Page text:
Attitudes And Behaviors Relating To Fur
As follow up to a 2001 campaign sponsored by the Fund For Animals to discourage consumers from purchasing garments made with real animal fur, this study was conducted to assess the impact this campaign has had on consumer attitudes and behavior.
Overall, participant familiarity and exposure to animal fur issues are relatively low, although higher than previous studies have shown. The lack of exposure to the issue seems to relate to weaker conviction on the subject.
Age and ethnicity seemed to relate to likelihood of fur purchase and recent fur purchases. Younger women, African Americans, Hispanics and lower socio-economic classes were more pro-fur oriented.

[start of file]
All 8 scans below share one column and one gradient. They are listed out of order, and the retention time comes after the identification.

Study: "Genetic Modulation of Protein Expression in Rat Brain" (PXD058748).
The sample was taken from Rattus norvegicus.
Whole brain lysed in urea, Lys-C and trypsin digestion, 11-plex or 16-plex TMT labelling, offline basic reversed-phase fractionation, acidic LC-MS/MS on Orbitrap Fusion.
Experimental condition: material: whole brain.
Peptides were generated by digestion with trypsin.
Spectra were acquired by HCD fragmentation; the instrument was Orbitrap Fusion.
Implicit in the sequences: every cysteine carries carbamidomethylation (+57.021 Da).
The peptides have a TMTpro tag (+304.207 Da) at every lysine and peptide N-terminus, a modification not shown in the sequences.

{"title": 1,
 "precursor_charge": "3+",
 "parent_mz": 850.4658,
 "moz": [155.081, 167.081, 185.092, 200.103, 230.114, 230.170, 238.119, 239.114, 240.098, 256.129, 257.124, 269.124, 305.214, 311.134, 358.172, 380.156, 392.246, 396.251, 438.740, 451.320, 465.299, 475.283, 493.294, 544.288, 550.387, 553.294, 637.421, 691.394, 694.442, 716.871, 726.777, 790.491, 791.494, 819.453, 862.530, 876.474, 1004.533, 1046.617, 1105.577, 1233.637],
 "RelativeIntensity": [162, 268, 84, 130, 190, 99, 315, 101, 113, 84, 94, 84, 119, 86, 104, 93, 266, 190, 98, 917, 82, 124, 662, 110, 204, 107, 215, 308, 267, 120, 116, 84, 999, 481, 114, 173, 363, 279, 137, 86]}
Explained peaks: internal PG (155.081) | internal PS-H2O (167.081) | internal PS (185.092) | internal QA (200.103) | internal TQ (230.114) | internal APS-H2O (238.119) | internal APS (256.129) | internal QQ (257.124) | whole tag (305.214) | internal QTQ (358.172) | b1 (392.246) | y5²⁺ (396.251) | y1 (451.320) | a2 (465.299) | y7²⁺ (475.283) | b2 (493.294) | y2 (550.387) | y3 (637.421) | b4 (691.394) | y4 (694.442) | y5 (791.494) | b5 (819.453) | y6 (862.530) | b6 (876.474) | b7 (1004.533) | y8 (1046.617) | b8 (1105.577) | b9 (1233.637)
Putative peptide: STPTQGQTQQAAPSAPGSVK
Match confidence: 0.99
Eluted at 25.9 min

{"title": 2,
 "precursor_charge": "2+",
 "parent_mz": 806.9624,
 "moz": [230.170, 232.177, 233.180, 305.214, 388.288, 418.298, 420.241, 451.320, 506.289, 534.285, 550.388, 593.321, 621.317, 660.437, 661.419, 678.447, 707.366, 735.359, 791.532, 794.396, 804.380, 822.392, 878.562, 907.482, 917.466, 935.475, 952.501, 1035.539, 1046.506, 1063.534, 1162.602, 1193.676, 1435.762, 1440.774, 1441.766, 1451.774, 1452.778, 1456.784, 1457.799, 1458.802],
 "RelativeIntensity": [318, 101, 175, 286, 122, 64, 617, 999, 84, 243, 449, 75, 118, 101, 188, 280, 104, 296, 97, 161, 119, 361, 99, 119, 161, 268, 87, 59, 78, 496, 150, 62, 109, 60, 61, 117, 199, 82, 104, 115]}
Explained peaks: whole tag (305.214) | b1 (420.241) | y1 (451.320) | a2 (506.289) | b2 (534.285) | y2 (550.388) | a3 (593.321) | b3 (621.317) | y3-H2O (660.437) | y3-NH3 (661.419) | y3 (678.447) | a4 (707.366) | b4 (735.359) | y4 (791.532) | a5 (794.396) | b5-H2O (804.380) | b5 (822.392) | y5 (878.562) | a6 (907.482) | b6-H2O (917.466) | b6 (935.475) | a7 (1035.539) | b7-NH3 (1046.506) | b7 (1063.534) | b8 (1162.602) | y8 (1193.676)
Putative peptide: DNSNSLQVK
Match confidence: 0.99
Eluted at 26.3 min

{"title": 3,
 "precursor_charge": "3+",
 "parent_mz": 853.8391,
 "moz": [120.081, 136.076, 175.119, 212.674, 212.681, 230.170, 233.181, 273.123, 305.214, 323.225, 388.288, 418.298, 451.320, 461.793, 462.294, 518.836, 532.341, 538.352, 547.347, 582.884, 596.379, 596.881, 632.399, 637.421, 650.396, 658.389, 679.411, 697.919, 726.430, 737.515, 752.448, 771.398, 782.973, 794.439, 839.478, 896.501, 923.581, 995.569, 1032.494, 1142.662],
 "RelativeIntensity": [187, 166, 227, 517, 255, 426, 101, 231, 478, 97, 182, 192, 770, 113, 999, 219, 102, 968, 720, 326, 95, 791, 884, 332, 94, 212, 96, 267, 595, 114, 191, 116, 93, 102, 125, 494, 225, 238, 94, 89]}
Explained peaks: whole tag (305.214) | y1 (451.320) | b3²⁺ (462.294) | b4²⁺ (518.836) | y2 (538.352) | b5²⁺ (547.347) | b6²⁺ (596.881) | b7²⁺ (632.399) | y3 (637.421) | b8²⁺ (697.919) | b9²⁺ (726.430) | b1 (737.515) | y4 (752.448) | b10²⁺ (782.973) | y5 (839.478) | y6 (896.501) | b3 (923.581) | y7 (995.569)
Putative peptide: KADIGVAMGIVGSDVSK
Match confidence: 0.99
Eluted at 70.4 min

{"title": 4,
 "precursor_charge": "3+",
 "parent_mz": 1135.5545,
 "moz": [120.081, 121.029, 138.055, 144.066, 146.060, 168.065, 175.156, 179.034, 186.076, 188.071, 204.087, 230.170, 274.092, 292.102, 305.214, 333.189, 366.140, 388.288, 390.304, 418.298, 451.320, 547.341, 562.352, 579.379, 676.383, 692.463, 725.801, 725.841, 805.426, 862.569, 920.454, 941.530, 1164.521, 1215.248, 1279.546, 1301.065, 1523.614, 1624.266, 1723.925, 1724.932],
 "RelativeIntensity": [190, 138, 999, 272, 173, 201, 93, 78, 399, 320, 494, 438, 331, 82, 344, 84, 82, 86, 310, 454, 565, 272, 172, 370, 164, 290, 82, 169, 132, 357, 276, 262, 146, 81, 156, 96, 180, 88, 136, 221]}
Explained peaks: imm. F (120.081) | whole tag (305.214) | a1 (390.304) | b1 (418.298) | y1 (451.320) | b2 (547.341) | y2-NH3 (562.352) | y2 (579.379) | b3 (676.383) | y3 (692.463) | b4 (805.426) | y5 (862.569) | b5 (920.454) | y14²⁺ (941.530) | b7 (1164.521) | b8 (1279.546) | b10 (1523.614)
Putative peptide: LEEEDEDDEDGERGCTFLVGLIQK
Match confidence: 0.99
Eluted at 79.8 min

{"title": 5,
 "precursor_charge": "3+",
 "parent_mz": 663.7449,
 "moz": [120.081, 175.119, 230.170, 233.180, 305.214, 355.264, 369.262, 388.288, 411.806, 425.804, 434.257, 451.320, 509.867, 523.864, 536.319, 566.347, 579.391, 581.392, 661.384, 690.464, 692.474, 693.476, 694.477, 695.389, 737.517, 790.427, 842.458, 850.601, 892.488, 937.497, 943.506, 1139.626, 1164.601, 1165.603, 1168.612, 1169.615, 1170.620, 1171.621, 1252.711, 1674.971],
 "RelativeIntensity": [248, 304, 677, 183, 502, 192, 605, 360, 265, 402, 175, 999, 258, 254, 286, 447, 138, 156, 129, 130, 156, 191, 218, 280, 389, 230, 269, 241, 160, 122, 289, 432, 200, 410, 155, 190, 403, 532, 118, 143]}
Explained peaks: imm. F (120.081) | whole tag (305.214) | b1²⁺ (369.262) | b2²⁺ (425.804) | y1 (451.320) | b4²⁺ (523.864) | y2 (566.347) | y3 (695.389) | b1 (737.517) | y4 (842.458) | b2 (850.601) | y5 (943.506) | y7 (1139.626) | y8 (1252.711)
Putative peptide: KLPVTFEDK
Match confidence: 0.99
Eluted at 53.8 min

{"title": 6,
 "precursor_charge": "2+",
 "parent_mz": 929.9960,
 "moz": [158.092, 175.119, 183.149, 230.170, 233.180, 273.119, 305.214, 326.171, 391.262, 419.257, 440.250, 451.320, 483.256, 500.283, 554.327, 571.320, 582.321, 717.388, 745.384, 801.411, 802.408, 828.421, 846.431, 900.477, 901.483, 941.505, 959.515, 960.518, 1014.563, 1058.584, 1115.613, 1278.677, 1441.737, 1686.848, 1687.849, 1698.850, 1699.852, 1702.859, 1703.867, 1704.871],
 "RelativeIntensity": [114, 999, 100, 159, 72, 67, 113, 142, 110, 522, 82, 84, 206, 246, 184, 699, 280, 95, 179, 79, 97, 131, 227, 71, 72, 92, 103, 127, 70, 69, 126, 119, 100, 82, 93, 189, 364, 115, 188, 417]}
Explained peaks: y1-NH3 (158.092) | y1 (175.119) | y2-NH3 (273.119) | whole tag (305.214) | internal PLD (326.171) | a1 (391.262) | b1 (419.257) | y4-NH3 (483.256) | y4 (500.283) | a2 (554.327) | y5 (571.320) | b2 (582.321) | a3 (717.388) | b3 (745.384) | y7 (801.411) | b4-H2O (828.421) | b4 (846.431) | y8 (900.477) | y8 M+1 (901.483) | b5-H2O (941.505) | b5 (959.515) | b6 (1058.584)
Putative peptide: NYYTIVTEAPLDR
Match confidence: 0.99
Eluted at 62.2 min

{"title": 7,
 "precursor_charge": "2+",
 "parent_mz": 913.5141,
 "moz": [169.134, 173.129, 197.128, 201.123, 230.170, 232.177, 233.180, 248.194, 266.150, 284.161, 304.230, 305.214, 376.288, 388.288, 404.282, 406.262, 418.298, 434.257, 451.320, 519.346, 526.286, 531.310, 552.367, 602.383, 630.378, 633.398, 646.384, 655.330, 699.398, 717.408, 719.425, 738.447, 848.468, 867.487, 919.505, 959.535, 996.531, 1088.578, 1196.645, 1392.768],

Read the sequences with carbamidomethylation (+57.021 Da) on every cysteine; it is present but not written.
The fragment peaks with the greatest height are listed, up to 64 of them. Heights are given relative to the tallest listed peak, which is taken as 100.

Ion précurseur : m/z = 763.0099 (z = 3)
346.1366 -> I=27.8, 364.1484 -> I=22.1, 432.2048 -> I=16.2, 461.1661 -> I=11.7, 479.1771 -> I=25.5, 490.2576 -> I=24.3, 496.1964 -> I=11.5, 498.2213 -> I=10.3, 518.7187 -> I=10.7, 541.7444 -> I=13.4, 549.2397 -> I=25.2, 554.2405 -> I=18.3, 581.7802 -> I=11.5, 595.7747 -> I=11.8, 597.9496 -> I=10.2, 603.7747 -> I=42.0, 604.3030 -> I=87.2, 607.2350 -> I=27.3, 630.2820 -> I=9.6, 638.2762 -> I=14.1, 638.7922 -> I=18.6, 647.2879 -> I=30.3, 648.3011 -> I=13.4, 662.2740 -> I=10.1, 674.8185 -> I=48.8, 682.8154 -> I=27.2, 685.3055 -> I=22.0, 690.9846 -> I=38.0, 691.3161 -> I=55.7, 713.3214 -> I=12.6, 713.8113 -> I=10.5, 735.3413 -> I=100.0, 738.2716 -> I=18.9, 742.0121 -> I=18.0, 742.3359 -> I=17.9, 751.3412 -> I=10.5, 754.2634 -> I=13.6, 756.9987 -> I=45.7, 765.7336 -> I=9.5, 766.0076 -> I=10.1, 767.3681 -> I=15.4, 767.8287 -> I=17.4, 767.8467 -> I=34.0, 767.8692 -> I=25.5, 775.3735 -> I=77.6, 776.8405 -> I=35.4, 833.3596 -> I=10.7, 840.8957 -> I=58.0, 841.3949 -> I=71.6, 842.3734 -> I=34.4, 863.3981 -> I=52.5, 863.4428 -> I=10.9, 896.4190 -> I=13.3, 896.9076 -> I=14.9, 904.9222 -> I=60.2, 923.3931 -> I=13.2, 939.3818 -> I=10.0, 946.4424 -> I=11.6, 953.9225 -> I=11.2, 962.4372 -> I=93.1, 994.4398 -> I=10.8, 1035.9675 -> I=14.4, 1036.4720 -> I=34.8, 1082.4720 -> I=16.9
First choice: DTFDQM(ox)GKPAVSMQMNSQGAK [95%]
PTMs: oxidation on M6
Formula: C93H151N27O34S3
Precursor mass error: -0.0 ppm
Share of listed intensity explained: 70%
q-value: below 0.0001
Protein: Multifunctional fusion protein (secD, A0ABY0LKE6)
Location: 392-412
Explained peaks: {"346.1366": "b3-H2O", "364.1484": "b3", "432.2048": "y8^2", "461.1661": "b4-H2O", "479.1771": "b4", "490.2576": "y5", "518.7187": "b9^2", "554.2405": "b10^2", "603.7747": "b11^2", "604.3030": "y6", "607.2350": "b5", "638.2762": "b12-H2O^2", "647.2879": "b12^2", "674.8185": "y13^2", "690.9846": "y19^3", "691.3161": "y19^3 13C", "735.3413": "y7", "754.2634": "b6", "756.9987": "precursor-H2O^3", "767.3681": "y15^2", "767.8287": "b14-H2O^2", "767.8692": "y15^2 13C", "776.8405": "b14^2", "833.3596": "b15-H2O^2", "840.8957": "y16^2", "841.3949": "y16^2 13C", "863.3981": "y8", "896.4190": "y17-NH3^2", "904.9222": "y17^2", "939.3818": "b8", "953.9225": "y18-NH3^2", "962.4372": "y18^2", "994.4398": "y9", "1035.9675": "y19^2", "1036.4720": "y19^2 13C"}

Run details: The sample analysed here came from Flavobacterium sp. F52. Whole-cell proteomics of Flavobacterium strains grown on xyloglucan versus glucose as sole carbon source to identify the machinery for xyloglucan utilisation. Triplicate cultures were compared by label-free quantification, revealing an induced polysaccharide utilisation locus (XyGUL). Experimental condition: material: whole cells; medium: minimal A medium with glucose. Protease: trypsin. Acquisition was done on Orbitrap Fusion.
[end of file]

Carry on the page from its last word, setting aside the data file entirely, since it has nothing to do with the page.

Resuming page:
The most widely cited reasons to refrain from fur purchases include reasons related to animal welfare.
Respondents were more likely to purchase fur-trimmed garments, as opposed to full fur garments.
Most indicated that they are unable to distinguish between real and fake fur upon sight.
The views between trapping and farming for fur were divergent, but more felt that farming was more humane than trapping.